This lesson introduces std::mem_order_consume which is used for concurrency in C++.


That is for two reasons that std::memory_order_consume is the most legendary of the six memory models: first, std::memory_order_consume is extremely hard to understand, and second - which may change in the future - no compiler currently supports it. With C++17 the situation gets even worse. Here is the official wording: “The specification of release-consume ordering is being revised, and the use of memory_order_consume is temporarily discouraged.”

How can it be that a compiler that implements the C++11 standard doesn’t support the memory model std::memory_order_consume? The answer is that the compiler maps std::memory_order_consume to std::memory_order_acquire. This is acceptable because both are load or acquire operations; std::memory_order_consume requires weaker synchronization and ordering constraints than std::memory_order_acquire. Therefore, the release-acquire ordering is potentially slower than the release-consume ordering, but - and this is the key point - it’s well-defined.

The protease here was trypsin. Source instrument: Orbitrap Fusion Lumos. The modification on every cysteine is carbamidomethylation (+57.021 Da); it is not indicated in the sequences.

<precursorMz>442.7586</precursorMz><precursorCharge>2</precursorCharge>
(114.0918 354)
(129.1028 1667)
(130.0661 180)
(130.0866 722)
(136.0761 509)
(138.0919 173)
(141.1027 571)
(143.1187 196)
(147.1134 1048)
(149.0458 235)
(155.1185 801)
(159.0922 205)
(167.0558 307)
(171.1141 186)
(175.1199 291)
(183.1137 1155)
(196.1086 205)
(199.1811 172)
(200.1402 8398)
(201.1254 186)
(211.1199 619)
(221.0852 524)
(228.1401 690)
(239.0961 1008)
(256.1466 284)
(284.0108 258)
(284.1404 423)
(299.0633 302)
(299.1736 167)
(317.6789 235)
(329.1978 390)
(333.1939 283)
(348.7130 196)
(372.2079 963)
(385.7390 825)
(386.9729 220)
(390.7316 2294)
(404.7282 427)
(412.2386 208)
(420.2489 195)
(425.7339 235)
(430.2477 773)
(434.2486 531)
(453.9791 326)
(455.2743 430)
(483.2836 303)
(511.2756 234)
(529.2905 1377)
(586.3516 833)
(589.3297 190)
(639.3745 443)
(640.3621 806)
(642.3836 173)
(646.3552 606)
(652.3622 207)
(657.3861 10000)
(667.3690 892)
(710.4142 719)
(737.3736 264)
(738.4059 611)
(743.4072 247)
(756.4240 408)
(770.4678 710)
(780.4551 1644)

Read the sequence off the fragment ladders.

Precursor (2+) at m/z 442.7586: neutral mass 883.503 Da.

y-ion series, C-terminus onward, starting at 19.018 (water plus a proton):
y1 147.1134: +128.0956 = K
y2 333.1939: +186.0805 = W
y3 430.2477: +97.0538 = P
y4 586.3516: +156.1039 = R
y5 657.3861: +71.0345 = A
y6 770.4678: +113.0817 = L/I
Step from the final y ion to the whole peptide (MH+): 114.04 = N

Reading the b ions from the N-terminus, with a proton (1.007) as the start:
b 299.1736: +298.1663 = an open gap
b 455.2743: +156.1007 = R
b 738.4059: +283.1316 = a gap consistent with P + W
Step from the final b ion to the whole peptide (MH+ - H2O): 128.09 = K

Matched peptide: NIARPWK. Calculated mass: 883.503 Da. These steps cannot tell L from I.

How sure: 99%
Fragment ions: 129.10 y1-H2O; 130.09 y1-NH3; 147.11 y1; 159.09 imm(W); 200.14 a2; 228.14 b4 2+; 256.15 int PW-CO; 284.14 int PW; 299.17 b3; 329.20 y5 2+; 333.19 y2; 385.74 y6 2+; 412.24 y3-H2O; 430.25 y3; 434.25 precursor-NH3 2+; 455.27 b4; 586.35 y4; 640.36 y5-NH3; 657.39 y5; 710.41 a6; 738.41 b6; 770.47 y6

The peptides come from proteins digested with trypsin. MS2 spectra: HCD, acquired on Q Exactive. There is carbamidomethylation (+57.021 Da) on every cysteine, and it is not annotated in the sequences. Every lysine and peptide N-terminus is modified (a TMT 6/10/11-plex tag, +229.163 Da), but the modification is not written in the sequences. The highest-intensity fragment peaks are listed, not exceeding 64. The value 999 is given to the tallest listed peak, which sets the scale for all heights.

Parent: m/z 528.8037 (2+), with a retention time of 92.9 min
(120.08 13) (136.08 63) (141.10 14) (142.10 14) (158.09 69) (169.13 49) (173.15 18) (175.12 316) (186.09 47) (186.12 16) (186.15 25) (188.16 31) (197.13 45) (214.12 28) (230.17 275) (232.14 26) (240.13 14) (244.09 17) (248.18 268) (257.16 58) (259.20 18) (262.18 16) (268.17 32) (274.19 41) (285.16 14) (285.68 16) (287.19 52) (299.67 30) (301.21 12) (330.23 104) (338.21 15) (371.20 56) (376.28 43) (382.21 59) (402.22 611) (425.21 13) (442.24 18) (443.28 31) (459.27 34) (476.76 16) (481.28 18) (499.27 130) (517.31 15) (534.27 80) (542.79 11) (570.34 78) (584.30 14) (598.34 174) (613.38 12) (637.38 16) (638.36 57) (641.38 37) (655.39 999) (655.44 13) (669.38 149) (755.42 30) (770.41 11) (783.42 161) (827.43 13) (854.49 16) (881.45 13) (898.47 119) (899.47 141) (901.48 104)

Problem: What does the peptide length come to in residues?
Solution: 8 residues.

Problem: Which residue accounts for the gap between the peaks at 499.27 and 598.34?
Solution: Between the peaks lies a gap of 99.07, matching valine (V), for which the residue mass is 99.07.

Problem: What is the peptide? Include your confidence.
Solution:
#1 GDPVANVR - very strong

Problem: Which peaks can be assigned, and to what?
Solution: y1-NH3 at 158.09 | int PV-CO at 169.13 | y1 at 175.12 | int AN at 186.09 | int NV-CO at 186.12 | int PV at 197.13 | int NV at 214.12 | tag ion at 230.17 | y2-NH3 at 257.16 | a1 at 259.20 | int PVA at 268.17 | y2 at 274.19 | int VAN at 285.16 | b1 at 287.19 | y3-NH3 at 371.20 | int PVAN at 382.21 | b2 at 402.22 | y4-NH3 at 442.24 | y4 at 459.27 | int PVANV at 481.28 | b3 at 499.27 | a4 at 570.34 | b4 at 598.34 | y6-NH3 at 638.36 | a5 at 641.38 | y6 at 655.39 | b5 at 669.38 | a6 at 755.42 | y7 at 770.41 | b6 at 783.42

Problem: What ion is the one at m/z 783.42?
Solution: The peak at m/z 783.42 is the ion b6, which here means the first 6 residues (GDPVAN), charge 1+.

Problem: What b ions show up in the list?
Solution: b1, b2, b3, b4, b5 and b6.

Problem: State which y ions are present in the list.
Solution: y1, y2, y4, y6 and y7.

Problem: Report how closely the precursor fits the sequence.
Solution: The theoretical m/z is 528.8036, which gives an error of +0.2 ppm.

To get an understanding of the release-consume ordering, it is a good idea to compare it with the release-acquire ordering. I speak in the following subsection explicitly about the release-acquire ordering (not about the acquire-release semantic) to emphasize the strong relationship of std::memory_order_consume and std::memory_order_acquire.

Release-acquire Ordering

Let’s use the following program with two threads t1 and t2 as a starting point. t1 plays the role of the producer, t2 the role of the consumer. The atomic variable ptr helps to synchronize the producer and consumer.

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